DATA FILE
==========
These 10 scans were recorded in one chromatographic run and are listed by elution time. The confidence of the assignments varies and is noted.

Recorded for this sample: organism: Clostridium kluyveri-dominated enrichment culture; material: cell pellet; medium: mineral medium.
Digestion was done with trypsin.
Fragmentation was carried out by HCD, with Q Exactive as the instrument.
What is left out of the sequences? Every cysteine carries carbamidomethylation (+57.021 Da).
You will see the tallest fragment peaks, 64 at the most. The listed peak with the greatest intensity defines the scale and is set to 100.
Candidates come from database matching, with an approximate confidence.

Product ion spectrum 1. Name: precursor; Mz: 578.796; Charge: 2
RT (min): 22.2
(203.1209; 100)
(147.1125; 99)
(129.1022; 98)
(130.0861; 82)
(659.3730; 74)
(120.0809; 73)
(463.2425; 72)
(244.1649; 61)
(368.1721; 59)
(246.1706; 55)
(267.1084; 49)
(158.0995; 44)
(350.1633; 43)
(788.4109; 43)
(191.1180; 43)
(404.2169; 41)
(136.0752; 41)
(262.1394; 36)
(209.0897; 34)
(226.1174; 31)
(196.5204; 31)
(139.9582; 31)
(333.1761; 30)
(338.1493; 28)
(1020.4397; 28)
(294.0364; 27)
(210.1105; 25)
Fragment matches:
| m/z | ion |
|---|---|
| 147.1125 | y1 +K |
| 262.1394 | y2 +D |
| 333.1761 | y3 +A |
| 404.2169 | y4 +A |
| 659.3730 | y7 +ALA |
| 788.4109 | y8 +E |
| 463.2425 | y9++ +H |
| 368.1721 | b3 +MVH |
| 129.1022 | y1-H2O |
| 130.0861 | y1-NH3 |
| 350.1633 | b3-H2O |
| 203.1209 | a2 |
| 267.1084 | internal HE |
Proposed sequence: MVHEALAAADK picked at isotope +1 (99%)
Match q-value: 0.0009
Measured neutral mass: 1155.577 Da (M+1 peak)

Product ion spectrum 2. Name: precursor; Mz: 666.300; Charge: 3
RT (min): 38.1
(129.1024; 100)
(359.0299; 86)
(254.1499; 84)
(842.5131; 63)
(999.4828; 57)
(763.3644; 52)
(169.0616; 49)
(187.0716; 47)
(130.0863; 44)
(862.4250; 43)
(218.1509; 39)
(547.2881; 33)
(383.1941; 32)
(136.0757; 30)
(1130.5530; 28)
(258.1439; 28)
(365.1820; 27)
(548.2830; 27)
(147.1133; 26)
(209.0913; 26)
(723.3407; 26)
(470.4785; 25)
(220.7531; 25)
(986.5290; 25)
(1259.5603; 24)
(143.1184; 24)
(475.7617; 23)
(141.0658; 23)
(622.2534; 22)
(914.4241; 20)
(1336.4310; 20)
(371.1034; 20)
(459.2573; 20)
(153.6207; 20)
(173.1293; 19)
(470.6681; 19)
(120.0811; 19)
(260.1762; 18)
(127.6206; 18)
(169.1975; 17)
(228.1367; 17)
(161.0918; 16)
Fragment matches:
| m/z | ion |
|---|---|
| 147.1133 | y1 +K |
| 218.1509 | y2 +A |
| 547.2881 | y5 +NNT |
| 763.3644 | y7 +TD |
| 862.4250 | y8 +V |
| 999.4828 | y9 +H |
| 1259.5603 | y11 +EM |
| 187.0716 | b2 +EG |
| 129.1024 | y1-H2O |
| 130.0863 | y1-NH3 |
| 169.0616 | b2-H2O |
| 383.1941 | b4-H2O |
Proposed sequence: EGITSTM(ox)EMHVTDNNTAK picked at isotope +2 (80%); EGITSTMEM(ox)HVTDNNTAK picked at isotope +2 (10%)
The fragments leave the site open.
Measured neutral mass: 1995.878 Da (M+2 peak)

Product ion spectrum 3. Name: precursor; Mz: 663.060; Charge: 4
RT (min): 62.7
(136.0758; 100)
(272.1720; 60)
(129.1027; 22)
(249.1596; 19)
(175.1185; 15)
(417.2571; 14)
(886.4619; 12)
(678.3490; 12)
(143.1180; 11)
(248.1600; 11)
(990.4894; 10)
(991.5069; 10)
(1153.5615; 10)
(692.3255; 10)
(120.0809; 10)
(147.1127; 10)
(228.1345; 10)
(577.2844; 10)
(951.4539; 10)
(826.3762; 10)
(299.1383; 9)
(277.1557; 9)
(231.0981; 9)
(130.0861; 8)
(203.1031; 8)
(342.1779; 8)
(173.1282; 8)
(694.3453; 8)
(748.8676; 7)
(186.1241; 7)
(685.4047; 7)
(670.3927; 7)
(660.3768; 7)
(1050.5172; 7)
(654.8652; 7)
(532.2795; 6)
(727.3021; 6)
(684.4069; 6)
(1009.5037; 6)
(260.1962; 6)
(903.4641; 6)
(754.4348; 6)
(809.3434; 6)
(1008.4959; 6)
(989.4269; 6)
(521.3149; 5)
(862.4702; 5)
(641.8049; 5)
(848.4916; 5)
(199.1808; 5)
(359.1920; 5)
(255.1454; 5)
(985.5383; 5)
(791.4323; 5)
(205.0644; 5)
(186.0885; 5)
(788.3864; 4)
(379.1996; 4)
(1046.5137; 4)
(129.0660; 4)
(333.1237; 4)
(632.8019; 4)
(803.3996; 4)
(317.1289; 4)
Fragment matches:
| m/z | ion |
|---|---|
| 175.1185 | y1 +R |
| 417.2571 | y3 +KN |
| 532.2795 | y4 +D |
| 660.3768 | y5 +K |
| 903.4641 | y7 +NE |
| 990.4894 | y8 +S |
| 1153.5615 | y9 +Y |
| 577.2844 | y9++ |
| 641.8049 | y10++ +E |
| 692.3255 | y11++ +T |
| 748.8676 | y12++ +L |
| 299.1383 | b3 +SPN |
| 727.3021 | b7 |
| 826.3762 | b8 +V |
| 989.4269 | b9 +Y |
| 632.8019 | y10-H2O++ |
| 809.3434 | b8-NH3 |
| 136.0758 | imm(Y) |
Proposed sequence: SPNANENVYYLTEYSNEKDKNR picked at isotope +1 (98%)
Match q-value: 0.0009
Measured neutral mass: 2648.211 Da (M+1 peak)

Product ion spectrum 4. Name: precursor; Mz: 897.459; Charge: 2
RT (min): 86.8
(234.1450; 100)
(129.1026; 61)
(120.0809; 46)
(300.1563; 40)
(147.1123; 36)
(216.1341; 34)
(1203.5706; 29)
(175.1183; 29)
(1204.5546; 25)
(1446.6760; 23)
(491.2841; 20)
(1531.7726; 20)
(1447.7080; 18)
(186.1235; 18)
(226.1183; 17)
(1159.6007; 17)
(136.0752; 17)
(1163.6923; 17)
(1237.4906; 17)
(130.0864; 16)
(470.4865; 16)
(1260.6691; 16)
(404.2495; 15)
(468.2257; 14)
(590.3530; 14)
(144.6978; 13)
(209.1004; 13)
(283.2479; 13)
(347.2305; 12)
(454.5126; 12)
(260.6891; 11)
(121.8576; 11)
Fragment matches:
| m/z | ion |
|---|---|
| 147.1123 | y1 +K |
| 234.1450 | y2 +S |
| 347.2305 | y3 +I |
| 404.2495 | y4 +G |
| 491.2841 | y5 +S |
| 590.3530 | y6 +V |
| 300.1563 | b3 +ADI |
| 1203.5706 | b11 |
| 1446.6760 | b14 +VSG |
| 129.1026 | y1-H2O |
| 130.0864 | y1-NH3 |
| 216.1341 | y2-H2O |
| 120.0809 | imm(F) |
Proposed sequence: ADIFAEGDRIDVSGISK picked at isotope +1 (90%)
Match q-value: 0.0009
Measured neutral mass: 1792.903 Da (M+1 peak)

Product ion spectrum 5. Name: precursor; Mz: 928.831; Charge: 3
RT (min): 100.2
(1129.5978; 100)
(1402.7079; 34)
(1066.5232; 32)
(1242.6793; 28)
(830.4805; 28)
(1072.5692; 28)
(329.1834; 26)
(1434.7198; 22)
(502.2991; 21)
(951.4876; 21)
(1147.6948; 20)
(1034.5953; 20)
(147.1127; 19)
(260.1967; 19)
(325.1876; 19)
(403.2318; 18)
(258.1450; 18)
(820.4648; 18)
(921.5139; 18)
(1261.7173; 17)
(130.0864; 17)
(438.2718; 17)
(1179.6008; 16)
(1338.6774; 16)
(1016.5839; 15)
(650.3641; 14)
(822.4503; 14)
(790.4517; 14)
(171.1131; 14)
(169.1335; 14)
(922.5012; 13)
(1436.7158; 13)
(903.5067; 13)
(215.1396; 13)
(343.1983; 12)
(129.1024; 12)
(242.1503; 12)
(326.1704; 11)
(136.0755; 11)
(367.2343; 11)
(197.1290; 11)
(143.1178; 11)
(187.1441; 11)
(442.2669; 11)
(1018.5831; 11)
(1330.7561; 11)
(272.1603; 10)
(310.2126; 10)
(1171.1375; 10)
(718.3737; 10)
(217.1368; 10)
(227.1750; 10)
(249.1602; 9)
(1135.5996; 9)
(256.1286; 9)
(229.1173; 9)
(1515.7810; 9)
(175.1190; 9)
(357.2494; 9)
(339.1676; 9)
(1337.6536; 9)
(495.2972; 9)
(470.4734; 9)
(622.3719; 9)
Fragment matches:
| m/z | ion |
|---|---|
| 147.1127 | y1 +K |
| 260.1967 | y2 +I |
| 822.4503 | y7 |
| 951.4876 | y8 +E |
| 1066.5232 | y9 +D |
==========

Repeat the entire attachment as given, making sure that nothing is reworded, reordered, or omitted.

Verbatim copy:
These 10 scans were recorded in one chromatographic run and are listed by elution time. The confidence of the assignments varies and is noted.

Recorded for this sample: organism: Clostridium kluyveri-dominated enrichment culture; material: cell pellet; medium: mineral medium.
Digestion was done with trypsin.
Fragmentation was carried out by HCD, with Q Exactive as the instrument.
What is left out of the sequences? Every cysteine carries carbamidomethylation (+57.021 Da).
You will see the tallest fragment peaks, 64 at the most. The listed peak with the greatest intensity defines the scale and is set to 100.
Candidates come from database matching, with an approximate confidence.

Product ion spectrum 1. Name: precursor; Mz: 578.796; Charge: 2
RT (min): 22.2
(203.1209; 100)
(147.1125; 99)
(129.1022; 98)
(130.0861; 82)
(659.3730; 74)
(120.0809; 73)
(463.2425; 72)
(244.1649; 61)
(368.1721; 59)
(246.1706; 55)
(267.1084; 49)
(158.0995; 44)
(350.1633; 43)
(788.4109; 43)
(191.1180; 43)
(404.2169; 41)
(136.0752; 41)
(262.1394; 36)
(209.0897; 34)
(226.1174; 31)
(196.5204; 31)
(139.9582; 31)
(333.1761; 30)
(338.1493; 28)
(1020.4397; 28)
(294.0364; 27)
(210.1105; 25)
Fragment matches:
| m/z | ion |
|---|---|
| 147.1125 | y1 +K |
| 262.1394 | y2 +D |
| 333.1761 | y3 +A |
| 404.2169 | y4 +A |
| 659.3730 | y7 +ALA |
| 788.4109 | y8 +E |
| 463.2425 | y9++ +H |
| 368.1721 | b3 +MVH |
| 129.1022 | y1-H2O |
| 130.0861 | y1-NH3 |
| 350.1633 | b3-H2O |
| 203.1209 | a2 |
| 267.1084 | internal HE |
Proposed sequence: MVHEALAAADK picked at isotope +1 (99%)
Match q-value: 0.0009
Measured neutral mass: 1155.577 Da (M+1 peak)

Product ion spectrum 2. Name: precursor; Mz: 666.300; Charge: 3
RT (min): 38.1
(129.1024; 100)
(359.0299; 86)
(254.1499; 84)
(842.5131; 63)
(999.4828; 57)
(763.3644; 52)
(169.0616; 49)
(187.0716; 47)
(130.0863; 44)
(862.4250; 43)
(218.1509; 39)
(547.2881; 33)
(383.1941; 32)
(136.0757; 30)
(1130.5530; 28)
(258.1439; 28)
(365.1820; 27)
(548.2830; 27)
(147.1133; 26)
(209.0913; 26)
(723.3407; 26)
(470.4785; 25)
(220.7531; 25)
(986.5290; 25)
(1259.5603; 24)
(143.1184; 24)
(475.7617; 23)
(141.0658; 23)
(622.2534; 22)
(914.4241; 20)
(1336.4310; 20)
(371.1034; 20)
(459.2573; 20)
(153.6207; 20)
(173.1293; 19)
(470.6681; 19)
(120.0811; 19)
(260.1762; 18)
(127.6206; 18)
(169.1975; 17)
(228.1367; 17)
(161.0918; 16)
Fragment matches:
| m/z | ion |
|---|---|
| 147.1133 | y1 +K |
| 218.1509 | y2 +A |
| 547.2881 | y5 +NNT |
| 763.3644 | y7 +TD |
| 862.4250 | y8 +V |
| 999.4828 | y9 +H |
| 1259.5603 | y11 +EM |
| 187.0716 | b2 +EG |
| 129.1024 | y1-H2O |
| 130.0863 | y1-NH3 |
| 169.0616 | b2-H2O |
| 383.1941 | b4-H2O |
Proposed sequence: EGITSTM(ox)EMHVTDNNTAK picked at isotope +2 (80%); EGITSTMEM(ox)HVTDNNTAK picked at isotope +2 (10%)
The fragments leave the site open.
Measured neutral mass: 1995.878 Da (M+2 peak)

Product ion spectrum 3. Name: precursor; Mz: 663.060; Charge: 4
RT (min): 62.7
(136.0758; 100)
(272.1720; 60)
(129.1027; 22)
(249.1596; 19)
(175.1185; 15)
(417.2571; 14)
(886.4619; 12)
(678.3490; 12)
(143.1180; 11)
(248.1600; 11)
(990.4894; 10)
(991.5069; 10)
(1153.5615; 10)
(692.3255; 10)
(120.0809; 10)
(147.1127; 10)
(228.1345; 10)
(577.2844; 10)
(951.4539; 10)
(826.3762; 10)
(299.1383; 9)
(277.1557; 9)
(231.0981; 9)
(130.0861; 8)
(203.1031; 8)
(342.1779; 8)
(173.1282; 8)
(694.3453; 8)
(748.8676; 7)
(186.1241; 7)
(685.4047; 7)
(670.3927; 7)
(660.3768; 7)
(1050.5172; 7)
(654.8652; 7)
(532.2795; 6)
(727.3021; 6)
(684.4069; 6)
(1009.5037; 6)
(260.1962; 6)
(903.4641; 6)
(754.4348; 6)
(809.3434; 6)
(1008.4959; 6)
(989.4269; 6)
(521.3149; 5)
(862.4702; 5)
(641.8049; 5)
(848.4916; 5)
(199.1808; 5)
(359.1920; 5)
(255.1454; 5)
(985.5383; 5)
(791.4323; 5)
(205.0644; 5)
(186.0885; 5)
(788.3864; 4)
(379.1996; 4)
(1046.5137; 4)
(129.0660; 4)
(333.1237; 4)
(632.8019; 4)
(803.3996; 4)
(317.1289; 4)
Fragment matches:
| m/z | ion |
|---|---|
| 175.1185 | y1 +R |
| 417.2571 | y3 +KN |
| 532.2795 | y4 +D |
| 660.3768 | y5 +K |
| 903.4641 | y7 +NE |
| 990.4894 | y8 +S |
| 1153.5615 | y9 +Y |
| 577.2844 | y9++ |
| 641.8049 | y10++ +E |
| 692.3255 | y11++ +T |
| 748.8676 | y12++ +L |
| 299.1383 | b3 +SPN |
| 727.3021 | b7 |
| 826.3762 | b8 +V |
| 989.4269 | b9 +Y |
| 632.8019 | y10-H2O++ |
| 809.3434 | b8-NH3 |
| 136.0758 | imm(Y) |
Proposed sequence: SPNANENVYYLTEYSNEKDKNR picked at isotope +1 (98%)
Match q-value: 0.0009
Measured neutral mass: 2648.211 Da (M+1 peak)

Product ion spectrum 4. Name: precursor; Mz: 897.459; Charge: 2
RT (min): 86.8
(234.1450; 100)
(129.1026; 61)
(120.0809; 46)
(300.1563; 40)
(147.1123; 36)
(216.1341; 34)
(1203.5706; 29)
(175.1183; 29)
(1204.5546; 25)
(1446.6760; 23)
(491.2841; 20)
(1531.7726; 20)
(1447.7080; 18)
(186.1235; 18)
(226.1183; 17)
(1159.6007; 17)
(136.0752; 17)
(1163.6923; 17)
(1237.4906; 17)
(130.0864; 16)
(470.4865; 16)
(1260.6691; 16)
(404.2495; 15)
(468.2257; 14)
(590.3530; 14)
(144.6978; 13)
(209.1004; 13)
(283.2479; 13)
(347.2305; 12)
(454.5126; 12)
(260.6891; 11)
(121.8576; 11)
Fragment matches:
| m/z | ion |
|---|---|
| 147.1123 | y1 +K |
| 234.1450 | y2 +S |
| 347.2305 | y3 +I |
| 404.2495 | y4 +G |
| 491.2841 | y5 +S |
| 590.3530 | y6 +V |
| 300.1563 | b3 +ADI |
| 1203.5706 | b11 |
| 1446.6760 | b14 +VSG |
| 129.1026 | y1-H2O |
| 130.0864 | y1-NH3 |
| 216.1341 | y2-H2O |
| 120.0809 | imm(F) |
Proposed sequence: ADIFAEGDRIDVSGISK picked at isotope +1 (90%)
Match q-value: 0.0009
Measured neutral mass: 1792.903 Da (M+1 peak)

Product ion spectrum 5. Name: precursor; Mz: 928.831; Charge: 3
RT (min): 100.2
(1129.5978; 100)
(1402.7079; 34)
(1066.5232; 32)
(1242.6793; 28)
(830.4805; 28)
(1072.5692; 28)
(329.1834; 26)
(1434.7198; 22)
(502.2991; 21)
(951.4876; 21)
(1147.6948; 20)
(1034.5953; 20)
(147.1127; 19)
(260.1967; 19)
(325.1876; 19)
(403.2318; 18)
(258.1450; 18)
(820.4648; 18)
(921.5139; 18)
(1261.7173; 17)
(130.0864; 17)
(438.2718; 17)
(1179.6008; 16)
(1338.6774; 16)
(1016.5839; 15)
(650.3641; 14)
(822.4503; 14)
(790.4517; 14)
(171.1131; 14)
(169.1335; 14)
(922.5012; 13)
(1436.7158; 13)
(903.5067; 13)
(215.1396; 13)
(343.1983; 12)
(129.1024; 12)
(242.1503; 12)
(326.1704; 11)
(136.0755; 11)
(367.2343; 11)
(197.1290; 11)
(143.1178; 11)
(187.1441; 11)
(442.2669; 11)
(1018.5831; 11)
(1330.7561; 11)
(272.1603; 10)
(310.2126; 10)
(1171.1375; 10)
(718.3737; 10)
(217.1368; 10)
(227.1750; 10)
(249.1602; 9)
(1135.5996; 9)
(256.1286; 9)
(229.1173; 9)
(1515.7810; 9)
(175.1190; 9)
(357.2494; 9)
(339.1676; 9)
(1337.6536; 9)
(495.2972; 9)
(470.4734; 9)
(622.3719; 9)
Fragment matches:
| m/z | ion |
|---|---|
| 147.1127 | y1 +K |
| 260.1967 | y2 +I |
| 822.4503 | y7 |
| 951.4876 | y8 +E |
| 1066.5232 | y9 +D |